Delicious

Dates: The Hip Sweetener

Dates are not a new discovery, but at least in the Western world, they’ve been neglected for a long time. Now, both pro and home bakers are experimenting with the fruit to get healthier, but still delicious treats. Archaeologists have found evidence of dates from thousands of years ago. While we don’t know if ancient people were cultivating the date palm, they were definitely eating them, especially in Syria and Egypt. By the time of the Gilgamesh Epic, a text from 2100 BCE, dates were being cultivated. The fruits were so important you can find images of them engraved on seals. Traditional recipes include date-stuffed cookies (known as Ma’amoul or Kleicha, depending on the region) and tagine, a Moroccan stew with meat and dried dates.

Dates came to America in the early 20th century thanks to Walter Swingle, who was sent out by the government to find new and exciting crops. Today, the US mostly grows two kinds of dates: the deglet noor and medjool. The deglet noor is smaller and drier, so it’s good for baked goods, while the medjool is plumper and often stuffed or eaten as is.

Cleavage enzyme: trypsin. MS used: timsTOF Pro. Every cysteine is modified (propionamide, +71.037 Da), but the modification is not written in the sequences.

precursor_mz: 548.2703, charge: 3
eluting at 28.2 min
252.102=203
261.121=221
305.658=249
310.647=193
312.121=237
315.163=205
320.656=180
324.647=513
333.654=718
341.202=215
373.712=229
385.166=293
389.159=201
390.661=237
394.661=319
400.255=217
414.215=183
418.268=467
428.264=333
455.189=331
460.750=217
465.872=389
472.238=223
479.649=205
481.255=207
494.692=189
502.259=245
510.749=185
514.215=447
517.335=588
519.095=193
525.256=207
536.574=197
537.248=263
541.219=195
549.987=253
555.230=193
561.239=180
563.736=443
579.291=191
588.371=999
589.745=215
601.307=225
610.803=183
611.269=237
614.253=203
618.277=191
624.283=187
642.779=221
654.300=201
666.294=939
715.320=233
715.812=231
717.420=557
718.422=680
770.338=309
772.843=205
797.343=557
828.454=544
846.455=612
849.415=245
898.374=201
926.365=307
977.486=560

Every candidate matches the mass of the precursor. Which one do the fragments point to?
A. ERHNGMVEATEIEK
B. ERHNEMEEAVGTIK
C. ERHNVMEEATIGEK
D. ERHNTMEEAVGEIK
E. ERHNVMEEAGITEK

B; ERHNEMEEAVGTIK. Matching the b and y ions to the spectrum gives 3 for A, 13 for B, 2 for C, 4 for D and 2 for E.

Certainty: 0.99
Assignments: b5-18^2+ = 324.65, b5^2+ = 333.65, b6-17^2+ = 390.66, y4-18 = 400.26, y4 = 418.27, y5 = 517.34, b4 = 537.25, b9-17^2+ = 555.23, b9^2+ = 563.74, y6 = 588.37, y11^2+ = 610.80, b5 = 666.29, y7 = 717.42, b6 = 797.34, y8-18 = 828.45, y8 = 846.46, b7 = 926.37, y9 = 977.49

Dates contain a lot of sugar, and the sugar content gets more concentrated the dryer the date is. Bakeries make date sugar or date paste for various baked goods. Date sugar is made by grinding up dehydrated dates, making a sugar that has a slightly butterscotchy-flavor. The presence of fiber leaves behind a slight grit that doesn’t dissolve. You use date sugar just like regular sugar. Keep in mind that date sugar is different than date palm sugar, which is made from the sap of the date palm tree. It doesn’t contain any fiber. Date paste is made by soaking dates in water and pureeing everything. It’s a good substitute for other liquid sweeteners like honey and maple syrup.  

While dates are not radically different from other sweeteners like honey, they have some health benefits. Dates have a nice amount of fiber, which helps with gut health and that “full” feeling, while they also contain minerals and vitamins like copper and potassium. Switching to dates in whatever form you like (sugar, paste, or as is) won’t significantly lower your sugar content, but if you’re looking for natural sweeteners, it’s a good choice.